For the past decade, North Carolina has experienced between one and five shark attacks per year, none of which have been fatal. But since June, the state’s coast has witnessed a total of seven attacks, bringing the total for North and South Carolina up to 11 so far this year, which together usually only experience an annual average of six.
Understandably, this unusual peak has raised concerns and prompted many to ask “Why?” The short answer unfortunately seems to be: We don’t really know. At this stage, anyway. Scientists haven’t really had enough time to probe the situation thoroughly in order to identify possible contributing factors, and it’s really even too early to say whether something significant is going on in the state.
Hopefully, we will gain a clearer picture after researchers have scrutinized long-term data patterns. However, some possible explanations have already surfaced. This may be a case of Occam’s razor, where the simplest answer is best: Perhaps there are just more people in the water. As George Burgess from the Florida Museum of Natural History’s International Shark Attack File points out to NPR, these two states have grown in popularity as tourist destinations, so if the waters have more visitors, then a greater number of people are exposed to sharks.
Some have suggested that a rebound in shark numbers could be to blame, but global shark populations have been experiencing a significant decline over the past few decades, with some estimates suggesting that we could be losing 100 million each year. That being said, a 2014 study conducted by the National Oceanic and Atmospheric Administration concluded that conservation efforts have helped great white shark numbers slowly rise in the western North Atlantic since 2000.
Even if great whites are recovering in the area, this doesn’t necessarily explain the attacks as the species responsible have yet to be identified. According to Breitbart News, evidence gathered so far from the victims suggests that the animals ranged from one and a half to two and a half meters in length (5 to 8 feet). The attacks have also ranged in severity, from a bite requiring eight stitches to life-threatening injuries across the body, so it’s entirely possible that the incidences have involved different species. Further examination of the wounds inflicted and the sharks present in the area will hopefully tell us more.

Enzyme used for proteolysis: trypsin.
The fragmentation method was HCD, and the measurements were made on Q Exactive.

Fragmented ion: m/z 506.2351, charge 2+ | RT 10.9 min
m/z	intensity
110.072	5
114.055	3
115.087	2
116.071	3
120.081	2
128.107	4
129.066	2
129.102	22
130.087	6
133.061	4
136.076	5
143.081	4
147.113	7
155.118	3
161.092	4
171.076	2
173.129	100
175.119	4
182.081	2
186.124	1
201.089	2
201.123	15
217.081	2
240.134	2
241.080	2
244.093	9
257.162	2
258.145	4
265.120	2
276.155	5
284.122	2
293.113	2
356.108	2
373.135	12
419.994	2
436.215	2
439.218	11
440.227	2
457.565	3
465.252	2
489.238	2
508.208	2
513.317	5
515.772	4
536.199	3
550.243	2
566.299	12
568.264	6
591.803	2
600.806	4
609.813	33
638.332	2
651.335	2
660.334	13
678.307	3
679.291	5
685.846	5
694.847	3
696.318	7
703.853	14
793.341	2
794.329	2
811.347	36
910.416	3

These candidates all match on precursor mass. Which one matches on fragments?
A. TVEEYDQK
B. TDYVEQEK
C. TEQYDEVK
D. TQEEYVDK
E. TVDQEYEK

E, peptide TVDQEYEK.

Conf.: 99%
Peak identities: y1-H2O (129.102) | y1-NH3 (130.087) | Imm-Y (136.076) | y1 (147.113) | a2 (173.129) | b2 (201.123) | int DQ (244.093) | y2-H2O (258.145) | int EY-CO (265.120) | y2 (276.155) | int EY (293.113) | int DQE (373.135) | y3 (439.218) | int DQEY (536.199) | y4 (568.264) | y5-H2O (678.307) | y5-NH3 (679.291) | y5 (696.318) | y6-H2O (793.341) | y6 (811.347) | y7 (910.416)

A whole host of other possible factors are also being considered. Low rainfall along the coast has made the water more salty, a condition favorable to both sharks and their prey, which could mean that more sharks are approaching the area. Some studies have also suggested that certain species become agitated above a certain temperature – 27ºC (80ºF) – so it may be that warmer waters are altering their behavior.
Unfortunately, shark fishing has not been banned in the area, and fishermen chuck fish guts, or “chum,” into the water to attract the animals, which could be inviting them into areas used by swimmers. But it’s not necessarily the fishermen that are to blame, as it’s also sea turtle nesting season, which means there are plenty of hatchlings to feast on.
Ultimately, it could be any or none of these things that have contributed to the attacks, but until the year is over, we don’t even know whether what we are seeing is truly an anomaly. Last year, there were a total of 72 confirmed cases of unprovoked shark attacks on humans, 52 of which occurred in the U.S. So far this year, the U.S. has experienced 25, and since we’re already in July, we may not exceed last year’s number, so this does beg the question of whether concern is warranted yet.